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Tuesday, September 24, 2013

Son et Lumière

What’s not to like about James Turrell’s installation in the atrium of the Guggenheim? His reimaging of Frank Lloyd Wright’s soaring circular spiral into gauzy ellipses of changing light is just plain beautiful. It’s otherworldly with the stacked diminishing ovoid shapes seeming to lead to some kind of portal. 

When I arrived, just after the museum opened, it was a tremulous, glowing white and I couldn’t help but think of accounts of near death experiences. Later, as I was leaving, it had turned to lavender and then a trippy hot pink with the Ganzfeld effect in high gear. Blissed out visitors lay on mats on the floor or draped themselves on benches around the space—an installation all on its own—it’s always great watching New Yorkers wrested from their protective carapaces.

The rest of the show I found rather lacking, certainly not up to the high standards set by Suprasensorial Experiments in Light, Color, and Space.  Curated by Alma Ruiz, it originated at L.A. MOCA; I caught it at the Hirshhorn. That show featured work by Latin American artists (Carlos Cruz-Diez, Lucio Fontana, Julio Le Parc, Hélio Oiticica and Jesús Rafael Soto) who were working with light in innovative ways a decade before the Light and Space movement emerged in this country. That said, if I lived in New York, I would return a couple of times, at least, to see the atrium awash in different colors.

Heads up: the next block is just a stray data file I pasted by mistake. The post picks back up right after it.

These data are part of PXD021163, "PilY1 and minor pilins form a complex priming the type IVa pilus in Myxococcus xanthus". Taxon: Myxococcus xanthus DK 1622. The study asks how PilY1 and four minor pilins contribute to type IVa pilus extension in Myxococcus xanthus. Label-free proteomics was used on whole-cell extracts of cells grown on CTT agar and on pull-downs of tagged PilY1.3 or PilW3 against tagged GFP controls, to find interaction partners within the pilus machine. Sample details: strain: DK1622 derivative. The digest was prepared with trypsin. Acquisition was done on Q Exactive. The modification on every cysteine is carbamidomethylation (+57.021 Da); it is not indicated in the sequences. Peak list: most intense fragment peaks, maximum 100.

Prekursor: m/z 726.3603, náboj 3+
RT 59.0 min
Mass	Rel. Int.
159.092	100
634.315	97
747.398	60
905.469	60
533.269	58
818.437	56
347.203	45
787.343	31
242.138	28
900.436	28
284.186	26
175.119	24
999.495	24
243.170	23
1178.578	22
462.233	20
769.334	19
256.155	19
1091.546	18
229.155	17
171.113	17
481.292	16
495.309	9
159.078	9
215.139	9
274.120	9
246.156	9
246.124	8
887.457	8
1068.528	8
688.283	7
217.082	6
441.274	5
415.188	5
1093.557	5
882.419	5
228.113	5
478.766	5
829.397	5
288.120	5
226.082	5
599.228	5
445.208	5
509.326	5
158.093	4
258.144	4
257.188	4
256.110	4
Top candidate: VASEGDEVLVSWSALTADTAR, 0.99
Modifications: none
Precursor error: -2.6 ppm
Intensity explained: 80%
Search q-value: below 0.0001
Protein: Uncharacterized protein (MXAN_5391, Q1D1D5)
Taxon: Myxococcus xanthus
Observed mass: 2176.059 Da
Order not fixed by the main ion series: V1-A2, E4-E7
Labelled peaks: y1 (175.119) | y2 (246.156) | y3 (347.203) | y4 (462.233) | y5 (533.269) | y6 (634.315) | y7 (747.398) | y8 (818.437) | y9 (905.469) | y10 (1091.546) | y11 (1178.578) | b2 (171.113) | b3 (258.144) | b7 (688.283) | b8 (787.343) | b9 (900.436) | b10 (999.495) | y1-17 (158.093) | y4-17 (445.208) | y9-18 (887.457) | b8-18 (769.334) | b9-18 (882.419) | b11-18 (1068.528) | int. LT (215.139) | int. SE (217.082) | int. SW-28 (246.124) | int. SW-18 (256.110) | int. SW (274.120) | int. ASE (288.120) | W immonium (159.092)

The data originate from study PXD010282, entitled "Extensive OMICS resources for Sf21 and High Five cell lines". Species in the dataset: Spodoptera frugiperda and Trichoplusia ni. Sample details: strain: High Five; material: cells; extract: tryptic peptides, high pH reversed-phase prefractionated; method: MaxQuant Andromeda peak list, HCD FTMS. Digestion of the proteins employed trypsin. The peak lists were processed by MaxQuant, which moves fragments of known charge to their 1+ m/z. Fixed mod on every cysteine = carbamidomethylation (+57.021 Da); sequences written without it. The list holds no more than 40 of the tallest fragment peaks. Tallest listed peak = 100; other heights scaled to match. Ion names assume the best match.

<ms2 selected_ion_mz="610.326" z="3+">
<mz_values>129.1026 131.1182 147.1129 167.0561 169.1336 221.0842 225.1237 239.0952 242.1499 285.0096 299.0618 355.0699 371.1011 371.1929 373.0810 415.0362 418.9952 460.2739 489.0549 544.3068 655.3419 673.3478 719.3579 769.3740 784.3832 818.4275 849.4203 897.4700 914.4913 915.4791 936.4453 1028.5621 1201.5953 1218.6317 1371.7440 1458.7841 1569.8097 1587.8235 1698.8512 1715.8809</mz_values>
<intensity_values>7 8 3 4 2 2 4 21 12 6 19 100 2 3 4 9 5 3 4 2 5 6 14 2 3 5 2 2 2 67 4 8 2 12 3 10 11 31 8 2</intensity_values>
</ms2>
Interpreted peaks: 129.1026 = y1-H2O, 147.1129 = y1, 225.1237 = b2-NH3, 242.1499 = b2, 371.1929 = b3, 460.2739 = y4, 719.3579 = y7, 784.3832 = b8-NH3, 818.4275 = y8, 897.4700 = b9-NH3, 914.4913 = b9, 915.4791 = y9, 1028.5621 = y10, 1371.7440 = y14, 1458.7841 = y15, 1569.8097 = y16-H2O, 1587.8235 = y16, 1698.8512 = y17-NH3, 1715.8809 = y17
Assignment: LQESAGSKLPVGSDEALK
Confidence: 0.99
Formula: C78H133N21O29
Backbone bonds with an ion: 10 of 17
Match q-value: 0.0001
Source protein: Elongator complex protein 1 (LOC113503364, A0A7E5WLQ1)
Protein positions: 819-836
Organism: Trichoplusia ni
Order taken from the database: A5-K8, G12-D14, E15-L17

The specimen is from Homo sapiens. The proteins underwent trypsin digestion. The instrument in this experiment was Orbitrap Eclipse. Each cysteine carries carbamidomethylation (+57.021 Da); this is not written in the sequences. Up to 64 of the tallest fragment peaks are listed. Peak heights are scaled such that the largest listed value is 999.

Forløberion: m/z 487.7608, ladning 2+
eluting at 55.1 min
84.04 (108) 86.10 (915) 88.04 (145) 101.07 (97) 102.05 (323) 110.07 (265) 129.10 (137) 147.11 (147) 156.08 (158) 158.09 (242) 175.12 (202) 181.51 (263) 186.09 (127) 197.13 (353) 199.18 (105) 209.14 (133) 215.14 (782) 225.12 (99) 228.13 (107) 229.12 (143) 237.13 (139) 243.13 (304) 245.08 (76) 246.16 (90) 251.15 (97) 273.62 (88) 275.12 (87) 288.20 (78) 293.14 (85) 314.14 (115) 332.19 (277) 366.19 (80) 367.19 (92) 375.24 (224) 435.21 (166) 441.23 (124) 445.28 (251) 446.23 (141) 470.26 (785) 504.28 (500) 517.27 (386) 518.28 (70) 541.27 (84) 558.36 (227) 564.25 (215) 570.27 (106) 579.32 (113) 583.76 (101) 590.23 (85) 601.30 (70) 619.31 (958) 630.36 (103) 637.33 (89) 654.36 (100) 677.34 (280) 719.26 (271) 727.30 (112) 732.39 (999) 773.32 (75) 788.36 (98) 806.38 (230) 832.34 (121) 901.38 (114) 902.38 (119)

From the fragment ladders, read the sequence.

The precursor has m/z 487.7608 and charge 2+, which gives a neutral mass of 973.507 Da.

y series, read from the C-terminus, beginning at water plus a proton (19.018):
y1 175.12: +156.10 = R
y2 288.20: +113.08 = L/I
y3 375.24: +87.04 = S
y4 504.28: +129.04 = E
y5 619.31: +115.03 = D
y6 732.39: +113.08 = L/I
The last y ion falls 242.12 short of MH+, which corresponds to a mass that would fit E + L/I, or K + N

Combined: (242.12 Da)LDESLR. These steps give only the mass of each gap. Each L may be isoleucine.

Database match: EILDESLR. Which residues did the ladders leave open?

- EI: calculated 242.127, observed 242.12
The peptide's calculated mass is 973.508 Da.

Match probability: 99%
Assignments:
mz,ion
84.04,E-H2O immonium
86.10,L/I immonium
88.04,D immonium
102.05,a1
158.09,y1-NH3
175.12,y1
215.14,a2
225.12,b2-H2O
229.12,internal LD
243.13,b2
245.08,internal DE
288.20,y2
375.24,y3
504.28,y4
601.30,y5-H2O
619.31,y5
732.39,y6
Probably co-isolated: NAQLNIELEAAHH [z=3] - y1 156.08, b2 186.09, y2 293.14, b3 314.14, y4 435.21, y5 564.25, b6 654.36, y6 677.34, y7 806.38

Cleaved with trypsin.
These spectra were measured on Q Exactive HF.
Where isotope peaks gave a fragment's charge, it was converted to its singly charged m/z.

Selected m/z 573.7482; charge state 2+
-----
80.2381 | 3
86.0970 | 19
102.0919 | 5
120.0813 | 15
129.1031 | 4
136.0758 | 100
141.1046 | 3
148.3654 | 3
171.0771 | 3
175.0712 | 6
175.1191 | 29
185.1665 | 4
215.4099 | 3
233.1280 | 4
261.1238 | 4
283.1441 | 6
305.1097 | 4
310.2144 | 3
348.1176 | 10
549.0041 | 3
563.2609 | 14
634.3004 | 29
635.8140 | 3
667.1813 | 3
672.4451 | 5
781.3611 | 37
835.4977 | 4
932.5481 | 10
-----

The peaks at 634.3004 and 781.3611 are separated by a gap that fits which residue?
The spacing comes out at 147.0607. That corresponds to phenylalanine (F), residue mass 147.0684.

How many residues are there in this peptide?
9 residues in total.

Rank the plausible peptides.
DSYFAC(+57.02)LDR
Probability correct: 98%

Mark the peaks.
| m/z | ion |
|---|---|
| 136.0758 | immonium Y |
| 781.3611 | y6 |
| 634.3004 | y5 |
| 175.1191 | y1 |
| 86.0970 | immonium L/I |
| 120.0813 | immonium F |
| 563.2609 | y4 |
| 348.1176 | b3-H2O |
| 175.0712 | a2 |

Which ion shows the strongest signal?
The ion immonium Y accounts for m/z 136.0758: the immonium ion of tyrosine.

Up at The Cloisters, Janet Cardiff’s The Forty Part Motet (2001) provides a nice aural counterpoint. A sound installation that comprises 40 high-fidelity speakers on stands positioned around the perimeter of the Cloisters’s Fuentidueña Chapel. Composed by Thomas Tallis possibly on the occasion of the 40th birthday of either Queen Elizabeth l or Mary Queen of Scots, the motet, Spem in alium numquam habui (c. 1573?), which translates as "In No Other Is My Hope," is one of Tallis's most famous compositions.

Standing at the center of the speakers, one is met with a wall of sound as the full effect of the polyphonic music is felt. Cardiff has referred to the piece as aural sculpture and one can feel exactly what she means. The words seem to fall away and one hears blocks of sound. Putting an ear up close to the speakers, one hears the individual voices—bass, baritone, alto, tenor, and child soprano—one part per speaker. It’s so clear it feels like the person is right there inside. The Fuentidueña Chapel, which features the late twelfth-century apse from the church of San Martín at Fuentidueña, near Segovia, provides the perfect setting and acoustics for the 14-minute piece that plays on a continuous loop.

Not to be outdone, MoMA has its own sound show: Soundings: A Contemporary Score. To me it was too pedantic, missing the magic that an artist like Cardiff is somehow able to capture. It reminded me of More Than Sound, an exhibit I saw last year at Bonniers Konsthall in Stockholm that focused on how music is being used and created within contemporary art through the work of nine artists. Interestingly, in both shows, though sound/music is the focus, a good deal of attention is directed at how the objects making the sound look (not a concern of Cardiff who is a pure aural artist). And here (at MoMA), as there (Bonniers Konsthall), I'm afraid that the very best part was the Op-Arty acoustical tiles on the wall.